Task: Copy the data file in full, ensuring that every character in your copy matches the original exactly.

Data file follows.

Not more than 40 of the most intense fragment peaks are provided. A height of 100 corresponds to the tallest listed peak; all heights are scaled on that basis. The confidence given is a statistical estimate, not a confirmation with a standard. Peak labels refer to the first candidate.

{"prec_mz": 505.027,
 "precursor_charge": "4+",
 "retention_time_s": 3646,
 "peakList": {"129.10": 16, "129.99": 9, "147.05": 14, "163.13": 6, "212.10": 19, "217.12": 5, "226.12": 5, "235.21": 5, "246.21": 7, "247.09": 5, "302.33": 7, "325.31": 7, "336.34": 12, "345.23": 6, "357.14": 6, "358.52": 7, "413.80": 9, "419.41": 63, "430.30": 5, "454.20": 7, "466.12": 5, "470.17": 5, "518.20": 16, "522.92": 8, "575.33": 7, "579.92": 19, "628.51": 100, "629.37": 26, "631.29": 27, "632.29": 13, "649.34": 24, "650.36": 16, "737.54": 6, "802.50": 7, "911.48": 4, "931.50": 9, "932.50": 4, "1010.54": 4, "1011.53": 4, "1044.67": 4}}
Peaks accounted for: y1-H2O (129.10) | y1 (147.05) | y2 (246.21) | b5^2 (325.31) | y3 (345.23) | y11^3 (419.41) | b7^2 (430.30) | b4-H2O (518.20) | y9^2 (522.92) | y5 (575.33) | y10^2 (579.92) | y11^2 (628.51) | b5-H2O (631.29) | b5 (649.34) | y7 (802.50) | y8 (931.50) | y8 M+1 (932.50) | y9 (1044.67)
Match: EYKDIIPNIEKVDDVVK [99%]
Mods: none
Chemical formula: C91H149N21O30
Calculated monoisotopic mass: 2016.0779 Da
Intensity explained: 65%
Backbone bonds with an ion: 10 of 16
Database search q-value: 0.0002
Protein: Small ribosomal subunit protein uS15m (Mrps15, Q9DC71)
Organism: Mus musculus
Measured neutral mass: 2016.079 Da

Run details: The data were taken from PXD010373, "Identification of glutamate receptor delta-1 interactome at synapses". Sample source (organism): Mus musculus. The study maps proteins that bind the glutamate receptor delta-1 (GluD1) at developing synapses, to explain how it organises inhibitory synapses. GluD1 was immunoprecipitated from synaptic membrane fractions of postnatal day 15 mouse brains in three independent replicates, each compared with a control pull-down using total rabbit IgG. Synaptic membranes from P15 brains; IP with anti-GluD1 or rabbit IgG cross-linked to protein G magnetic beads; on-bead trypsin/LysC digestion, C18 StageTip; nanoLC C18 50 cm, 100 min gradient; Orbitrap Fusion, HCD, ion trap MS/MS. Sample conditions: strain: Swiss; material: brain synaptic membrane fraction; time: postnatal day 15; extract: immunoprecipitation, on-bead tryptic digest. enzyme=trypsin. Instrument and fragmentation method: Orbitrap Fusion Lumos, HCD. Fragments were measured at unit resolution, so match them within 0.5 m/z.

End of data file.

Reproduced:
Not more than 40 of the most intense fragment peaks are provided. A height of 100 corresponds to the tallest listed peak; all heights are scaled on that basis. The confidence given is a statistical estimate, not a confirmation with a standard. Peak labels refer to the first candidate.

{"prec_mz": 505.027,
 "precursor_charge": "4+",
 "retention_time_s": 3646,
 "peakList": {"129.10": 16, "129.99": 9, "147.05": 14, "163.13": 6, "212.10": 19, "217.12": 5, "226.12": 5, "235.21": 5, "246.21": 7, "247.09": 5, "302.33": 7, "325.31": 7, "336.34": 12, "345.23": 6, "357.14": 6, "358.52": 7, "413.80": 9, "419.41": 63, "430.30": 5, "454.20": 7, "466.12": 5, "470.17": 5, "518.20": 16, "522.92": 8, "575.33": 7, "579.92": 19, "628.51": 100, "629.37": 26, "631.29": 27, "632.29": 13, "649.34": 24, "650.36": 16, "737.54": 6, "802.50": 7, "911.48": 4, "931.50": 9, "932.50": 4, "1010.54": 4, "1011.53": 4, "1044.67": 4}}
Peaks accounted for: y1-H2O (129.10) | y1 (147.05) | y2 (246.21) | b5^2 (325.31) | y3 (345.23) | y11^3 (419.41) | b7^2 (430.30) | b4-H2O (518.20) | y9^2 (522.92) | y5 (575.33) | y10^2 (579.92) | y11^2 (628.51) | b5-H2O (631.29) | b5 (649.34) | y7 (802.50) | y8 (931.50) | y8 M+1 (932.50) | y9 (1044.67)
Match: EYKDIIPNIEKVDDVVK [99%]
Mods: none
Chemical formula: C91H149N21O30
Calculated monoisotopic mass: 2016.0779 Da
Intensity explained: 65%
Backbone bonds with an ion: 10 of 16
Database search q-value: 0.0002
Protein: Small ribosomal subunit protein uS15m (Mrps15, Q9DC71)
Organism: Mus musculus
Measured neutral mass: 2016.079 Da

Run details: The data were taken from PXD010373, "Identification of glutamate receptor delta-1 interactome at synapses". Sample source (organism): Mus musculus. The study maps proteins that bind the glutamate receptor delta-1 (GluD1) at developing synapses, to explain how it organises inhibitory synapses. GluD1 was immunoprecipitated from synaptic membrane fractions of postnatal day 15 mouse brains in three independent replicates, each compared with a control pull-down using total rabbit IgG. Synaptic membranes from P15 brains; IP with anti-GluD1 or rabbit IgG cross-linked to protein G magnetic beads; on-bead trypsin/LysC digestion, C18 StageTip; nanoLC C18 50 cm, 100 min gradient; Orbitrap Fusion, HCD, ion trap MS/MS. Sample conditions: strain: Swiss; material: brain synaptic membrane fraction; time: postnatal day 15; extract: immunoprecipitation, on-bead tryptic digest. enzyme=trypsin. Instrument and fragmentation method: Orbitrap Fusion Lumos, HCD. Fragments were measured at unit resolution, so match them within 0.5 m/z.